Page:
The State of Hawaii has two National Parks. It was inevitable. Someone had to go and we weren’t about to draw straws.
We expected Hawaii Volcanoes National Park to be different, if nothing else for the allure of a volcano with active lava flows. We had no idea the vast quantities of lava rock we would encounter until we arrived. You have to see to believe.
Located just thirty minutes from the condo, we made multiple visits to thoroughly explore the park,
On our first visit we got our bearings and checked out Kilauea Volcano, the most active of the five volcanoes that together form The Big Island. The fumes from within the crater were clearly visible long before we reached the Jaggar Museum to gaze upon Halema’umu’u Crater, where it is said that Pele (the Hawaiian volcano goddess) holds court. We have to admit there is a certain feeling of “otherworldliness” that permeates the senses.
On one of our visits we were fortunate to take in some traditional hula presented by a public charter school at the Volcano Art Center. It was quite cold and windy with bouts of rain and the students had the option to perform indoors, but, we were told, chose the special outdoor site for its full significance to the dance. Just beautiful!
The Chain of Craters Road, descending 3,700 feet to the coast, is a thirty-eight mile round trip drive along a winding paved road. On Crater Rim Drive, we passed six pit craters that in recent years erupted and oozed massive amounts of lava upon the island. The craters are all part of Kilauea and as the island moves slowly northward the craters seem to pop up in that direction as well.
The winds were heavy as we descended south towards the ocean where we found ourselves peeling off our long sleeves. The road abruptly ends due to the 2003 lava flow and you have to turn around. Don’t miss the Holei Sea Arch before ascending to the top.
On our return drive we stopped for a 1.4-mile hike over the lava to the Pu’u Loa Petroglyphs. Tradition says that it is good luck to come here after your child is born and to dig a hole in the lava and bury the umbilical cord. There are thousands of holes and other writings.
On another day we returned to hike four-miles through the Kilauea Iki Crater which erupted in 1959. Hiking along the rim before descending 400 feet into the crater we noticed all of the steam vents along the way.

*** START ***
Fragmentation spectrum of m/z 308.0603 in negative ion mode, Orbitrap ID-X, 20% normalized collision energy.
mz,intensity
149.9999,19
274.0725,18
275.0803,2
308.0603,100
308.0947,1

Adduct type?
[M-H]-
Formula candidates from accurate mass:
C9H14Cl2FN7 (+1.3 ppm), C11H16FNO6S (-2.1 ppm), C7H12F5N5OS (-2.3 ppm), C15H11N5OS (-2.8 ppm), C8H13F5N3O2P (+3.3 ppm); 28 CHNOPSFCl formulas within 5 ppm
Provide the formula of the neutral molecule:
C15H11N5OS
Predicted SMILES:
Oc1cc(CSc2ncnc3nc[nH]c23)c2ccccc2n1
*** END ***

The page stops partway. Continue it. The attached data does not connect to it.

On the other side we took a walk through the Thurston lava tube formed where the outside of the lava flow hardened and left a long cave like channel now empty but once full of flowing lava. These lava tubes are evident throughout the park and on The Big Island.
We ended the day with another trip to the Jaggar Museum patiently waiting dusk. As the sun descends and nightfall approaches what was stream and smoke during the daylight hours becomes an eerie red glow from the crater after dark. Temperatures tend to fall about 15 degrees cooler at the park than near the ocean so while it might be 68 degrees at night at the condo it felt about 53 degrees at the crater. After hiking in shorts all day we froze our booties off! Well maybe not off, but you get the drift.
We soon discovered the best hike in the park. The Pu’u O’o crater was our goal and it is a fourteen-mile hike to get within a couple miles of it.
The hike over this lava field was brutal as our feet never landed on a flat surface and the terrain constantly rises and falls.
Stacks of lava rocks mark the trail and only a fool would try to navigate this trail at night.
After five miles of fun filled lava terrain we entered a jungle with thick vegetation that pulled and stung our bare arms and legs.
When we weren’t agonizing over the pain, or wishing that Santa would make an early Christmas present delivery of a machete, we marveled at the lushness and growth on this part of the lava. At the overlook, which was at the rim of another crater, we ate lunch making sure not to get too close to the edge.
Completing the journey back, and as is often the case at the end of a challenging hike, we celebrated the decision to go.
Kudos to the park rangers of Volcanoes as they are locals and know a great deal about the park as well as are able to weave in the Hawaiian history and stories. Calling out Rangers Travis and Dean specifically. Great talks guys!
Next up: Big Island Highlights – West Coast